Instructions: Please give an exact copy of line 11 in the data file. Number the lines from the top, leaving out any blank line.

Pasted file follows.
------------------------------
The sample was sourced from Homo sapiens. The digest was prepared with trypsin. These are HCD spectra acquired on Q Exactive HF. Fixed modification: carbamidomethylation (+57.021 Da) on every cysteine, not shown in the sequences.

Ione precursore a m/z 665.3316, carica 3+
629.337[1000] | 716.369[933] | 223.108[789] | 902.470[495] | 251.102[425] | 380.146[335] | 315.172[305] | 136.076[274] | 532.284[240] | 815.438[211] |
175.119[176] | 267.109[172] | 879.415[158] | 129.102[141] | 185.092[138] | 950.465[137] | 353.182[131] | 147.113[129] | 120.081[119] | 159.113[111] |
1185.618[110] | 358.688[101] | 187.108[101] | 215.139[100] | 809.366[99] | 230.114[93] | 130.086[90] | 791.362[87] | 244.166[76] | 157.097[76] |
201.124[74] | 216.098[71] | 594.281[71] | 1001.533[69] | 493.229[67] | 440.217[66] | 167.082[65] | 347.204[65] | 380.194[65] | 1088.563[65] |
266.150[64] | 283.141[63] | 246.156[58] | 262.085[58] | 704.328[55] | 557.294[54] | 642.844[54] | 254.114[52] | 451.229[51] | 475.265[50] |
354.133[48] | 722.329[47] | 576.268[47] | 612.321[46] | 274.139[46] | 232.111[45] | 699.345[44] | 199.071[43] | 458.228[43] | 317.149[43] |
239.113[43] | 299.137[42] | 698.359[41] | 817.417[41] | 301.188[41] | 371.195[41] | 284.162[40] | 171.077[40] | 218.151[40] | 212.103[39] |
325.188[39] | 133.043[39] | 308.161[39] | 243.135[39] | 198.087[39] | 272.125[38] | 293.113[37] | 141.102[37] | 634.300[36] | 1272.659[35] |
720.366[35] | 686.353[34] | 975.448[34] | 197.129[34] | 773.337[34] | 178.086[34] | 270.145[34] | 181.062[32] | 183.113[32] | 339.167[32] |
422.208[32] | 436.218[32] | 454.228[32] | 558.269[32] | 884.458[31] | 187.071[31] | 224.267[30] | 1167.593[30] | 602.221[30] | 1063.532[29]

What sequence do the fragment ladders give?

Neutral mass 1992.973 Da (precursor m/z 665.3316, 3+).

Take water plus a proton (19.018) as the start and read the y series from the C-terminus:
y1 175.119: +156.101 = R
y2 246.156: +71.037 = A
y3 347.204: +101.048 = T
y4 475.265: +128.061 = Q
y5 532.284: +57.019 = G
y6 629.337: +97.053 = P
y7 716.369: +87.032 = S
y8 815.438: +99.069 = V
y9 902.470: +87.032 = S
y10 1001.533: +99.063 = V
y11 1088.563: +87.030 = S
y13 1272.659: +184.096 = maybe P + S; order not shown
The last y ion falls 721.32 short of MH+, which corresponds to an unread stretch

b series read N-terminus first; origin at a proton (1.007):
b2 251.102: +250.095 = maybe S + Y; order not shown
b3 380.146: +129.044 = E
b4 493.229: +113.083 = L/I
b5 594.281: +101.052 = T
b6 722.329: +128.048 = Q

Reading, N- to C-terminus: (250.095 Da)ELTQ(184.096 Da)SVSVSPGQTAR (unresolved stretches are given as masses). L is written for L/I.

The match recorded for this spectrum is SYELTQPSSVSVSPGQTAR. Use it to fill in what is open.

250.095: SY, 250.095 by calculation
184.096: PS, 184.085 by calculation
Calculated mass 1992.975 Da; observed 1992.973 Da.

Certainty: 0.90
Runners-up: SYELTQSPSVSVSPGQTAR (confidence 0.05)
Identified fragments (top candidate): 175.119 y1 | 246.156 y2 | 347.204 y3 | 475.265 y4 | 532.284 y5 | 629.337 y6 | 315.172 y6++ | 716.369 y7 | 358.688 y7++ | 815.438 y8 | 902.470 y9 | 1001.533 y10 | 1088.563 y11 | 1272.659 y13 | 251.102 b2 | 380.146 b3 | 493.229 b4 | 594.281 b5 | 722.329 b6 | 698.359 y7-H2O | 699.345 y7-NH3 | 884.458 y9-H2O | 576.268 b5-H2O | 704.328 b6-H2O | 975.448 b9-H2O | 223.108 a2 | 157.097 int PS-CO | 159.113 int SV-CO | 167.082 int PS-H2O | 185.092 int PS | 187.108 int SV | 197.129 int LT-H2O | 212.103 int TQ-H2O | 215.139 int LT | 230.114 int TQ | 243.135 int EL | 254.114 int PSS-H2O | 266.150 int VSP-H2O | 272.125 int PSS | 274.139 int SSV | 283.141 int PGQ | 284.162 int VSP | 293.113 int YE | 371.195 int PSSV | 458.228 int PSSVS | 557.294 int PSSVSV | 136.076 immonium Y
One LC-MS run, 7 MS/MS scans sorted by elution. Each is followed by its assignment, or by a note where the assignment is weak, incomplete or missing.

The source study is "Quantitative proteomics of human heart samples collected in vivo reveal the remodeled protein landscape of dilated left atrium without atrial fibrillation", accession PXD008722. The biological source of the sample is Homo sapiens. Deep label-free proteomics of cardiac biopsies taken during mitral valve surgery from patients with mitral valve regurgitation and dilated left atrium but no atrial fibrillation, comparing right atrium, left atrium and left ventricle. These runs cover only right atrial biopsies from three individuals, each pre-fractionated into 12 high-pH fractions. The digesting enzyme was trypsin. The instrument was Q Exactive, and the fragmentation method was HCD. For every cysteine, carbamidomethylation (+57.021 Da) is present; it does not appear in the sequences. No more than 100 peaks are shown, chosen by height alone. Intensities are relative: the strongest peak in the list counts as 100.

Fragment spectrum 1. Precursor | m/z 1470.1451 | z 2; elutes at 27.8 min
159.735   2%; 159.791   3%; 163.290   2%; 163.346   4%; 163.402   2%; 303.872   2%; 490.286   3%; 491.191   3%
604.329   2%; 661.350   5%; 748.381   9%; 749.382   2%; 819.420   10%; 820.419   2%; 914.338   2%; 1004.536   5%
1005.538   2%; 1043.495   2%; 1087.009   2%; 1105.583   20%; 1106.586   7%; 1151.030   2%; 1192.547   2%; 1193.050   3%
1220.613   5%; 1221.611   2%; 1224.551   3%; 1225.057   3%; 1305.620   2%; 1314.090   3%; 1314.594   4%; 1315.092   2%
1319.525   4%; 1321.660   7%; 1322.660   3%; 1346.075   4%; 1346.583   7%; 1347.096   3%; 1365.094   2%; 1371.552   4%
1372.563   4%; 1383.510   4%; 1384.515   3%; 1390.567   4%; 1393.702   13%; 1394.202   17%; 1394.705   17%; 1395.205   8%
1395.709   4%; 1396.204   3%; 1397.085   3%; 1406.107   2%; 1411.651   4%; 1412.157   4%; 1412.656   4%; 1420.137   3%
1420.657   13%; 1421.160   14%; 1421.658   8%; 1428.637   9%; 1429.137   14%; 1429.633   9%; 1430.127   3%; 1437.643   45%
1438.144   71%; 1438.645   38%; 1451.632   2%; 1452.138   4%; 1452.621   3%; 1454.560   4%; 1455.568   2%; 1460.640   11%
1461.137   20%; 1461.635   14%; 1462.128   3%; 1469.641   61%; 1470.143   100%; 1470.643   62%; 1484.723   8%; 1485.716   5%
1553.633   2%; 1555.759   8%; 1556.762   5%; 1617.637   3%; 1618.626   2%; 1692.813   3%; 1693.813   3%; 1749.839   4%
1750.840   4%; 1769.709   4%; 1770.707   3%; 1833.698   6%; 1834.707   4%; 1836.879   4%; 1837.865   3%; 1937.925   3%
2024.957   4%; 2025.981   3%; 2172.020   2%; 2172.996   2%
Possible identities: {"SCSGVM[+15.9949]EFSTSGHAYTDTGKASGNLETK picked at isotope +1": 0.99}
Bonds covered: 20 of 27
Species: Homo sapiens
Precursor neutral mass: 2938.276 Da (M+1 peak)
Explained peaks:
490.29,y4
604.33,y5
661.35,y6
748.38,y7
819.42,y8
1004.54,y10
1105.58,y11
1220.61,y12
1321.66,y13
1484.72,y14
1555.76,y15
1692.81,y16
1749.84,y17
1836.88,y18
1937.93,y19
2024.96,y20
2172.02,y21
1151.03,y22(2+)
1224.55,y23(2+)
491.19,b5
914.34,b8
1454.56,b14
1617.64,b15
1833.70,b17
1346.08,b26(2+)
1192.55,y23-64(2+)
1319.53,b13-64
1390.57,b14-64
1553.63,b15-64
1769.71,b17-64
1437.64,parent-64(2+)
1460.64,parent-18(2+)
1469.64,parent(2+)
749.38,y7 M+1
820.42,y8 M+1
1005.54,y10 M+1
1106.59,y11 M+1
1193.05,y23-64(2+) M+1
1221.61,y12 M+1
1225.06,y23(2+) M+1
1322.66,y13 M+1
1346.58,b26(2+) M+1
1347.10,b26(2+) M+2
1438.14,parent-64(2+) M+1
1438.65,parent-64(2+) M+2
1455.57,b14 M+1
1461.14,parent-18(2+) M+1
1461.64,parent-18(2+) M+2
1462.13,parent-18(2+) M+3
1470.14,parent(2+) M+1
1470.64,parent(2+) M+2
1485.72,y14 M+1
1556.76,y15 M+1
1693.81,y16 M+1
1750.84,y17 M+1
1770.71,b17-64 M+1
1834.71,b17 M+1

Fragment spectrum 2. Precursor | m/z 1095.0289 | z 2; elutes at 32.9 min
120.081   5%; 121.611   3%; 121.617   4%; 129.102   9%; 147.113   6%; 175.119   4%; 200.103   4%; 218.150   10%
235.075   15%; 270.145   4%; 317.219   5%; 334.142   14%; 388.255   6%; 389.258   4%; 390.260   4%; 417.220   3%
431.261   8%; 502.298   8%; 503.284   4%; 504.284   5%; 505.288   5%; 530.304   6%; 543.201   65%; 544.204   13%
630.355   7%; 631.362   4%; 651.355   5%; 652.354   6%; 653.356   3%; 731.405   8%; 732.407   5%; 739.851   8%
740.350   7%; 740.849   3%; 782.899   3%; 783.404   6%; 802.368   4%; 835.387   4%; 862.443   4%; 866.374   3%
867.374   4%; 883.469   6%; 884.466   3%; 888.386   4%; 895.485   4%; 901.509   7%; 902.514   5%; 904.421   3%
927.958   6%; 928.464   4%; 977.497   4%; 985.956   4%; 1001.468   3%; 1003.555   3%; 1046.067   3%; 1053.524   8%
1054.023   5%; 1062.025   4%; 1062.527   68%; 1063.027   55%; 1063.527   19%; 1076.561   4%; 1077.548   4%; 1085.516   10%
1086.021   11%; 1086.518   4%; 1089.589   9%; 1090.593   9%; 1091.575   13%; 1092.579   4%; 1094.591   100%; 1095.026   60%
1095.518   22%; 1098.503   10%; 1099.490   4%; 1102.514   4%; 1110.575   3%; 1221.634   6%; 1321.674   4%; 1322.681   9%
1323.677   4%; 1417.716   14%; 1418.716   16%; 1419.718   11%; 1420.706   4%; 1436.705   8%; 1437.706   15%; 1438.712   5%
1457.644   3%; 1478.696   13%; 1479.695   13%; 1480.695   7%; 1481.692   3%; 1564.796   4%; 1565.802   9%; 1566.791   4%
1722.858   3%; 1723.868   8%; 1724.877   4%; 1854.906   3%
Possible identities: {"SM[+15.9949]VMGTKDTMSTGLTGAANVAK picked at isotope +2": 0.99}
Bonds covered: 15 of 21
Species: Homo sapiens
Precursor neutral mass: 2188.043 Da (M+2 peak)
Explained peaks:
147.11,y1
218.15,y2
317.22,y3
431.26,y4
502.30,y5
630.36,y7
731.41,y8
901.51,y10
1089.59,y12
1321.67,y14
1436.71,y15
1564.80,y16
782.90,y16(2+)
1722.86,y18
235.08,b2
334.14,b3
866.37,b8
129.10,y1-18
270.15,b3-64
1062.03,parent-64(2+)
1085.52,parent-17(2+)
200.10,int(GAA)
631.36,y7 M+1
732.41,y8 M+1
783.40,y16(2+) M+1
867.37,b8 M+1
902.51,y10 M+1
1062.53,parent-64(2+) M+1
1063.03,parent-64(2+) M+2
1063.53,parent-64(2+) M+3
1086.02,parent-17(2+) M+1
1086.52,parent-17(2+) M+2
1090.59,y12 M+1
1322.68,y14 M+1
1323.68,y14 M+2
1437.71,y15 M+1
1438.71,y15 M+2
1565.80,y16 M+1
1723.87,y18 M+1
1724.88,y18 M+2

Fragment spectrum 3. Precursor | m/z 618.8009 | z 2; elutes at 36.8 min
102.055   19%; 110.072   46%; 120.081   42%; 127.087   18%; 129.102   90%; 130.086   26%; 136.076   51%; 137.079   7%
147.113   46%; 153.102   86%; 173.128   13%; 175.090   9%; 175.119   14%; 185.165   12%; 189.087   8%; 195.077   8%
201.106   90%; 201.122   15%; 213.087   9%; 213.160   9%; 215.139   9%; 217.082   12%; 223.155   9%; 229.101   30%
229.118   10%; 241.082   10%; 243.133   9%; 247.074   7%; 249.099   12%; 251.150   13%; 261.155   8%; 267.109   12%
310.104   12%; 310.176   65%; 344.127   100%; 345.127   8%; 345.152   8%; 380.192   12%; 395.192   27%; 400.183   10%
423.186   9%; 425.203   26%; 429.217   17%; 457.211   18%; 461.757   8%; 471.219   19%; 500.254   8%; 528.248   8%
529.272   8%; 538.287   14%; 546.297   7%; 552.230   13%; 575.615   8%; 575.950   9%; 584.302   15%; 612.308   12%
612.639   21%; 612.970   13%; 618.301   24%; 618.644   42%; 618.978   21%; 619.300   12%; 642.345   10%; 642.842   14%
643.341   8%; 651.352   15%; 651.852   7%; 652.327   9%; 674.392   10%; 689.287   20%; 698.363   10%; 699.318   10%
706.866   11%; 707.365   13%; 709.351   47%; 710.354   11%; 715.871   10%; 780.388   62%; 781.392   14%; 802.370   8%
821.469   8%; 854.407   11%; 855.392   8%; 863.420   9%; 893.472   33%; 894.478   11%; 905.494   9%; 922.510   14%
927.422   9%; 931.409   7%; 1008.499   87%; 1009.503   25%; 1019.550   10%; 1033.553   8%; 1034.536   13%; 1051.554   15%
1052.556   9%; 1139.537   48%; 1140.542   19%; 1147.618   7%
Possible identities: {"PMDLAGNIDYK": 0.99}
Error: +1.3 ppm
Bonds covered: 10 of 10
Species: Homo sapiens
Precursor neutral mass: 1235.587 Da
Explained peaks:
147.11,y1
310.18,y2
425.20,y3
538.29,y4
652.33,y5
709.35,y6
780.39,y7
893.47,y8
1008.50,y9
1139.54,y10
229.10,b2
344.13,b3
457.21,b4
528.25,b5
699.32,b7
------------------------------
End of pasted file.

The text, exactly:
720.366[35] | 686.353[34] | 975.448[34] | 197.129[34] | 773.337[34] | 178.086[34] | 270.145[34] | 181.062[32] | 183.113[32] | 339.167[32] |